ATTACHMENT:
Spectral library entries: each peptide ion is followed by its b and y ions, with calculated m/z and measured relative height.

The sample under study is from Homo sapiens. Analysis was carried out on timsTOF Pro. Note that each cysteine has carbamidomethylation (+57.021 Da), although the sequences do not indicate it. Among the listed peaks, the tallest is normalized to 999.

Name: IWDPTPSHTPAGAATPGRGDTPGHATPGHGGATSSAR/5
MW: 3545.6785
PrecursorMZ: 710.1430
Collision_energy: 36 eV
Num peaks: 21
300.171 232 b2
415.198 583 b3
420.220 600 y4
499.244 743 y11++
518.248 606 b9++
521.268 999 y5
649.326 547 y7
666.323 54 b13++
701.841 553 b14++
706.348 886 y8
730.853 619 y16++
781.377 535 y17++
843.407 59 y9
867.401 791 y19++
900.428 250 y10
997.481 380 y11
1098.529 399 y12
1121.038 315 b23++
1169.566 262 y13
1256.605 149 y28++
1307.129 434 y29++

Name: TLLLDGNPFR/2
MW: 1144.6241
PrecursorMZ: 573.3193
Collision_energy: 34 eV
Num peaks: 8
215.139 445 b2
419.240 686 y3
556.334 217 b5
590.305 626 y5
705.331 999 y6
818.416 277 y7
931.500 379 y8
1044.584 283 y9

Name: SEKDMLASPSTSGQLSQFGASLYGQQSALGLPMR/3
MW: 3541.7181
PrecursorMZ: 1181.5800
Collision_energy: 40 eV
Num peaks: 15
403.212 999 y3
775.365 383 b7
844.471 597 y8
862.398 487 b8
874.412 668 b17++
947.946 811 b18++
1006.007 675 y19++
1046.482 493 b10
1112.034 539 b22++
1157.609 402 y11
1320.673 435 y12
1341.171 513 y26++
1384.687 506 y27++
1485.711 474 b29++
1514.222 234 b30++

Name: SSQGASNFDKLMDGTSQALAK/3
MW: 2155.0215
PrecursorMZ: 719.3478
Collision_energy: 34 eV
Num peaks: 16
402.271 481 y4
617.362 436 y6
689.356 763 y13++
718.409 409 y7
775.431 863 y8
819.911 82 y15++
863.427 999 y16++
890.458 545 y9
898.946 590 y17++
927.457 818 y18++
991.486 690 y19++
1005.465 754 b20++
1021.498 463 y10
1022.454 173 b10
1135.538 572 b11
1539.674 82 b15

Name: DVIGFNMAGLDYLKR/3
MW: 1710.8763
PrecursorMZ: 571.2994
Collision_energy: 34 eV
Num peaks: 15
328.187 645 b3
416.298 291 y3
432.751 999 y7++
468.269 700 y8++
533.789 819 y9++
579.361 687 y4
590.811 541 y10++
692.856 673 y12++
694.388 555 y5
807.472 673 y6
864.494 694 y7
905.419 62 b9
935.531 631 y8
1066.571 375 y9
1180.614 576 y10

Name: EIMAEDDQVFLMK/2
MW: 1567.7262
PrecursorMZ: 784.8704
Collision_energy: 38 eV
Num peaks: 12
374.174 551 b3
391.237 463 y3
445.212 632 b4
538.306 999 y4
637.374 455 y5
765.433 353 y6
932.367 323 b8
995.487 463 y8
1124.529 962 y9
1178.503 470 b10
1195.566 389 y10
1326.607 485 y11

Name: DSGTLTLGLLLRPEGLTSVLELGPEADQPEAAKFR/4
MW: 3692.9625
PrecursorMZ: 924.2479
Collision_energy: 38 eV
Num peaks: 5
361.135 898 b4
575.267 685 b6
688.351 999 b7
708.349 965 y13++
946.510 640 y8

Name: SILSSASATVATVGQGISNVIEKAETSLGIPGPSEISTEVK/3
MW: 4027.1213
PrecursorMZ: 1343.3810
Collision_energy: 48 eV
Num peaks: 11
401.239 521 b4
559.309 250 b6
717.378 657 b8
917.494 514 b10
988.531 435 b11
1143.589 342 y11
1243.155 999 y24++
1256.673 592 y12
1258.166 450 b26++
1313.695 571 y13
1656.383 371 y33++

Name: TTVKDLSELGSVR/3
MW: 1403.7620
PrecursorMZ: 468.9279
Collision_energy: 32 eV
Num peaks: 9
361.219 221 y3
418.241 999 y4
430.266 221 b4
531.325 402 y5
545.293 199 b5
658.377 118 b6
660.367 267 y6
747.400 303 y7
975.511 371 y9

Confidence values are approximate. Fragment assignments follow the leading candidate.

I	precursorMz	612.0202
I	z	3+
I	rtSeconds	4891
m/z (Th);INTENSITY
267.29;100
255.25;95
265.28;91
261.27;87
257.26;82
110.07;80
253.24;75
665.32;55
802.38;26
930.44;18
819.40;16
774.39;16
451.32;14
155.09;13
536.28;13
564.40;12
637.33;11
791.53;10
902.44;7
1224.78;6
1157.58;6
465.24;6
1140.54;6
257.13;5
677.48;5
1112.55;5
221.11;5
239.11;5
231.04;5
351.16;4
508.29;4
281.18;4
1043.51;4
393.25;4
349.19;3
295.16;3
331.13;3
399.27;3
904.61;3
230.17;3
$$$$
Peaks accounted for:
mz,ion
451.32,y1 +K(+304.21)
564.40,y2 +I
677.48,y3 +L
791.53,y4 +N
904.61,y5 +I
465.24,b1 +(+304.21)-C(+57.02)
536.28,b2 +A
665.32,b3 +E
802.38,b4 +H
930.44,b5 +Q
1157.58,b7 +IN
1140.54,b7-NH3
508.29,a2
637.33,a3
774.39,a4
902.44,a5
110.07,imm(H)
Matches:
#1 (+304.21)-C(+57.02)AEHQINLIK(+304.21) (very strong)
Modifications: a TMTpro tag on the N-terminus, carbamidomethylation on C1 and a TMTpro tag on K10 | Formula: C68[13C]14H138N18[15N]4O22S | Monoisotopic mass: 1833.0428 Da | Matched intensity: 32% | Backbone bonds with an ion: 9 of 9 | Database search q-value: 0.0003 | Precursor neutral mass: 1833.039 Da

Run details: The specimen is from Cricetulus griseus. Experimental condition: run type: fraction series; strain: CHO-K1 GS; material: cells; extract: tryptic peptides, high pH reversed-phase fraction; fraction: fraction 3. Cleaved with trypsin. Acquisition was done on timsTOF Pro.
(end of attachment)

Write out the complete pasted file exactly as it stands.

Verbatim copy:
Spectral library entries: each peptide ion is followed by its b and y ions, with calculated m/z and measured relative height.

The sample under study is from Homo sapiens. Analysis was carried out on timsTOF Pro. Note that each cysteine has carbamidomethylation (+57.021 Da), although the sequences do not indicate it. Among the listed peaks, the tallest is normalized to 999.

Name: IWDPTPSHTPAGAATPGRGDTPGHATPGHGGATSSAR/5
MW: 3545.6785
PrecursorMZ: 710.1430
Collision_energy: 36 eV
Num peaks: 21
300.171 232 b2
415.198 583 b3
420.220 600 y4
499.244 743 y11++
518.248 606 b9++
521.268 999 y5
649.326 547 y7
666.323 54 b13++
701.841 553 b14++
706.348 886 y8
730.853 619 y16++
781.377 535 y17++
843.407 59 y9
867.401 791 y19++
900.428 250 y10
997.481 380 y11
1098.529 399 y12
1121.038 315 b23++
1169.566 262 y13
1256.605 149 y28++
1307.129 434 y29++

Name: TLLLDGNPFR/2
MW: 1144.6241
PrecursorMZ: 573.3193
Collision_energy: 34 eV
Num peaks: 8
215.139 445 b2
419.240 686 y3
556.334 217 b5
590.305 626 y5
705.331 999 y6
818.416 277 y7
931.500 379 y8
1044.584 283 y9

Name: SEKDMLASPSTSGQLSQFGASLYGQQSALGLPMR/3
MW: 3541.7181
PrecursorMZ: 1181.5800
Collision_energy: 40 eV
Num peaks: 15
403.212 999 y3
775.365 383 b7
844.471 597 y8
862.398 487 b8
874.412 668 b17++
947.946 811 b18++
1006.007 675 y19++
1046.482 493 b10
1112.034 539 b22++
1157.609 402 y11
1320.673 435 y12
1341.171 513 y26++
1384.687 506 y27++
1485.711 474 b29++
1514.222 234 b30++

Name: SSQGASNFDKLMDGTSQALAK/3
MW: 2155.0215
PrecursorMZ: 719.3478
Collision_energy: 34 eV
Num peaks: 16
402.271 481 y4
617.362 436 y6
689.356 763 y13++
718.409 409 y7
775.431 863 y8
819.911 82 y15++
863.427 999 y16++
890.458 545 y9
898.946 590 y17++
927.457 818 y18++
991.486 690 y19++
1005.465 754 b20++
1021.498 463 y10
1022.454 173 b10
1135.538 572 b11
1539.674 82 b15

Name: DVIGFNMAGLDYLKR/3
MW: 1710.8763
PrecursorMZ: 571.2994
Collision_energy: 34 eV
Num peaks: 15
328.187 645 b3
416.298 291 y3
432.751 999 y7++
468.269 700 y8++
533.789 819 y9++
579.361 687 y4
590.811 541 y10++
692.856 673 y12++
694.388 555 y5
807.472 673 y6
864.494 694 y7
905.419 62 b9
935.531 631 y8
1066.571 375 y9
1180.614 576 y10

Name: EIMAEDDQVFLMK/2
MW: 1567.7262
PrecursorMZ: 784.8704
Collision_energy: 38 eV
Num peaks: 12
374.174 551 b3
391.237 463 y3
445.212 632 b4
538.306 999 y4
637.374 455 y5
765.433 353 y6
932.367 323 b8
995.487 463 y8
1124.529 962 y9
1178.503 470 b10
1195.566 389 y10
1326.607 485 y11

Name: DSGTLTLGLLLRPEGLTSVLELGPEADQPEAAKFR/4
MW: 3692.9625
PrecursorMZ: 924.2479
Collision_energy: 38 eV
Num peaks: 5
361.135 898 b4
575.267 685 b6
688.351 999 b7
708.349 965 y13++
946.510 640 y8

Name: SILSSASATVATVGQGISNVIEKAETSLGIPGPSEISTEVK/3
MW: 4027.1213
PrecursorMZ: 1343.3810
Collision_energy: 48 eV
Num peaks: 11
401.239 521 b4
559.309 250 b6
717.378 657 b8
917.494 514 b10
988.531 435 b11
1143.589 342 y11
1243.155 999 y24++
1256.673 592 y12
1258.166 450 b26++
1313.695 571 y13
1656.383 371 y33++

Name: TTVKDLSELGSVR/3
MW: 1403.7620
PrecursorMZ: 468.9279
Collision_energy: 32 eV
Num peaks: 9
361.219 221 y3
418.241 999 y4
430.266 221 b4
531.325 402 y5
545.293 199 b5
658.377 118 b6
660.367 267 y6
747.400 303 y7
975.511 371 y9

Confidence values are approximate. Fragment assignments follow the leading candidate.

I	precursorMz	612.0202
I	z	3+
I	rtSeconds	4891
m/z (Th);INTENSITY
267.29;100
255.25;95
265.28;91
261.27;87
257.26;82
110.07;80
253.24;75
665.32;55
802.38;26
930.44;18
819.40;16
774.39;16
451.32;14
155.09;13
536.28;13
564.40;12
637.33;11
791.53;10
902.44;7
1224.78;6
1157.58;6
465.24;6
1140.54;6
257.13;5
677.48;5
1112.55;5
221.11;5
239.11;5
231.04;5
351.16;4
508.29;4
281.18;4
1043.51;4
393.25;4
349.19;3
295.16;3
331.13;3
399.27;3
904.61;3
230.17;3
$$$$
Peaks accounted for:
mz,ion
451.32,y1 +K(+304.21)
564.40,y2 +I
677.48,y3 +L
791.53,y4 +N
904.61,y5 +I
465.24,b1 +(+304.21)-C(+57.02)
536.28,b2 +A
665.32,b3 +E
802.38,b4 +H
930.44,b5 +Q
1157.58,b7 +IN
1140.54,b7-NH3
508.29,a2
637.33,a3
774.39,a4
902.44,a5
110.07,imm(H)
Matches:
#1 (+304.21)-C(+57.02)AEHQINLIK(+304.21) (very strong)
Modifications: a TMTpro tag on the N-terminus, carbamidomethylation on C1 and a TMTpro tag on K10 | Formula: C68[13C]14H138N18[15N]4O22S | Monoisotopic mass: 1833.0428 Da | Matched intensity: 32% | Backbone bonds with an ion: 9 of 9 | Database search q-value: 0.0003 | Precursor neutral mass: 1833.039 Da

Run details: The specimen is from Cricetulus griseus. Experimental condition: run type: fraction series; strain: CHO-K1 GS; material: cells; extract: tryptic peptides, high pH reversed-phase fraction; fraction: fraction 3. Cleaved with trypsin. Acquisition was done on timsTOF Pro.